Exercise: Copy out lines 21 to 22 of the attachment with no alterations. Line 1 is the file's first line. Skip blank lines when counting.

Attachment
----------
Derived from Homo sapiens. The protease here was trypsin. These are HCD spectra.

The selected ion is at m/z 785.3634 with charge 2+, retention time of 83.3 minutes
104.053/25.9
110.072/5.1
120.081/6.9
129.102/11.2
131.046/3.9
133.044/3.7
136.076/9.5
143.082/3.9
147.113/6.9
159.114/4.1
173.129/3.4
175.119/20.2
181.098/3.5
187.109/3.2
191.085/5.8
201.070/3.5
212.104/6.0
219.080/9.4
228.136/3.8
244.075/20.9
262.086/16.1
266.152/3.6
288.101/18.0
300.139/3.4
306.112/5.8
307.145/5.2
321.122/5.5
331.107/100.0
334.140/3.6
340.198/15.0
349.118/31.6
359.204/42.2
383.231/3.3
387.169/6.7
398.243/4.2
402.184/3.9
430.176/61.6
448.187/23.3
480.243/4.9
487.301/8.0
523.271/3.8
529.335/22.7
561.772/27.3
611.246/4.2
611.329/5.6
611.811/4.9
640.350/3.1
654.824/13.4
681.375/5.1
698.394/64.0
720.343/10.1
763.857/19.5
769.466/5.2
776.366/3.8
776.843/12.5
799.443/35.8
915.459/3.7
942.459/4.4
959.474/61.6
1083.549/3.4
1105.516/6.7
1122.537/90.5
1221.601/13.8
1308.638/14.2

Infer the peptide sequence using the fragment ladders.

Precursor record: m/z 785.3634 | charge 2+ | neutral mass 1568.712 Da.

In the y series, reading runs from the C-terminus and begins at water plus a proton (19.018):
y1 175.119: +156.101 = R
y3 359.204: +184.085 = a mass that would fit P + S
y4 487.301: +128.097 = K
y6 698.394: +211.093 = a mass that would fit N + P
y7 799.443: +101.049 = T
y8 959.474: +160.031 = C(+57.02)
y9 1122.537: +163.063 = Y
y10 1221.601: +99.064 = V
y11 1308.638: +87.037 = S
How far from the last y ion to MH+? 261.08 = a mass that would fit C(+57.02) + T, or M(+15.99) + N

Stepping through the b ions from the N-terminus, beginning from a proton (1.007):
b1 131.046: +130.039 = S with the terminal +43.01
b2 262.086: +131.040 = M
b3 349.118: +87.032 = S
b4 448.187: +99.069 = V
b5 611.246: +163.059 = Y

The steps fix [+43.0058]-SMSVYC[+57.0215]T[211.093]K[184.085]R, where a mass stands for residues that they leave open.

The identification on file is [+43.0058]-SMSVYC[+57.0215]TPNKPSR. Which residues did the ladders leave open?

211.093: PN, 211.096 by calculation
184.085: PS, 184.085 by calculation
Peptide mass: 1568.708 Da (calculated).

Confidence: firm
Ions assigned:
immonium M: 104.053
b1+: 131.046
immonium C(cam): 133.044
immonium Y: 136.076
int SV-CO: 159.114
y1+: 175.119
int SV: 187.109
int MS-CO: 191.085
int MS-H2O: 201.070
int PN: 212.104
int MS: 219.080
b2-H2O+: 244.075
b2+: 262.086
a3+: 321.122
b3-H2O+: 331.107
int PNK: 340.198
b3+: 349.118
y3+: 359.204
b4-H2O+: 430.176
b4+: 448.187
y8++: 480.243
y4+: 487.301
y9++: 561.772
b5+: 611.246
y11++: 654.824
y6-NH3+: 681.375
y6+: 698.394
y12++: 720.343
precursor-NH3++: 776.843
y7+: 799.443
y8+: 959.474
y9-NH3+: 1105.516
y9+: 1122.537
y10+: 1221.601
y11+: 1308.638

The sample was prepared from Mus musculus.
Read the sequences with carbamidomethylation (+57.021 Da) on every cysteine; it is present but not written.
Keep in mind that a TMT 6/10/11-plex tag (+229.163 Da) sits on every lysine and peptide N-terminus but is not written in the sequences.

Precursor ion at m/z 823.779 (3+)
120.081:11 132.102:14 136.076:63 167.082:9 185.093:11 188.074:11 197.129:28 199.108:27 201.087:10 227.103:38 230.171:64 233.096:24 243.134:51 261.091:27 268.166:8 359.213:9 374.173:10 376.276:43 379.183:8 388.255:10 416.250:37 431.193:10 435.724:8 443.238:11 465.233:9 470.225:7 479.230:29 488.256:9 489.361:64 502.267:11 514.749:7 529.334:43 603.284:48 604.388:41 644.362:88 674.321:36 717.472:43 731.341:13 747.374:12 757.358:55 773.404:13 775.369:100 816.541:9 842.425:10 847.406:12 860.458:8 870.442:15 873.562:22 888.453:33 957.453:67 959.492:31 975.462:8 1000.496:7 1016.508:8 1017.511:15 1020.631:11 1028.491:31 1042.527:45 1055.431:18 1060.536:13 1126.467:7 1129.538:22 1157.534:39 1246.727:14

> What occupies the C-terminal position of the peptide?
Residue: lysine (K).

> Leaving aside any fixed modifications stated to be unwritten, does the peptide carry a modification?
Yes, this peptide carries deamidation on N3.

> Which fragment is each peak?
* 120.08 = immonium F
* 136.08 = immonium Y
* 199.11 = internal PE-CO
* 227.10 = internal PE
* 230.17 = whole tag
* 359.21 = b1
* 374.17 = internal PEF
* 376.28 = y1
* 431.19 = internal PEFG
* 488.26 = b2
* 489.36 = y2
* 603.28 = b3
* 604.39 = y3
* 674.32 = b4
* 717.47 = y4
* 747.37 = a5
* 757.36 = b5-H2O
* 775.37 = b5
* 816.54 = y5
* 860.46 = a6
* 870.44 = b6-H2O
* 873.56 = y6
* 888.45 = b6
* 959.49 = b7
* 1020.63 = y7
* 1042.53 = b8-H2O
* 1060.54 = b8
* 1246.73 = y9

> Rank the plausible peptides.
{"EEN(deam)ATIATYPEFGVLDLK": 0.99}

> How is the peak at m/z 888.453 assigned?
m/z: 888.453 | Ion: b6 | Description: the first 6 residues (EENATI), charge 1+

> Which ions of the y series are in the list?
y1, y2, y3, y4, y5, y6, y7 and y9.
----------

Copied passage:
228.136/3.8
244.075/20.9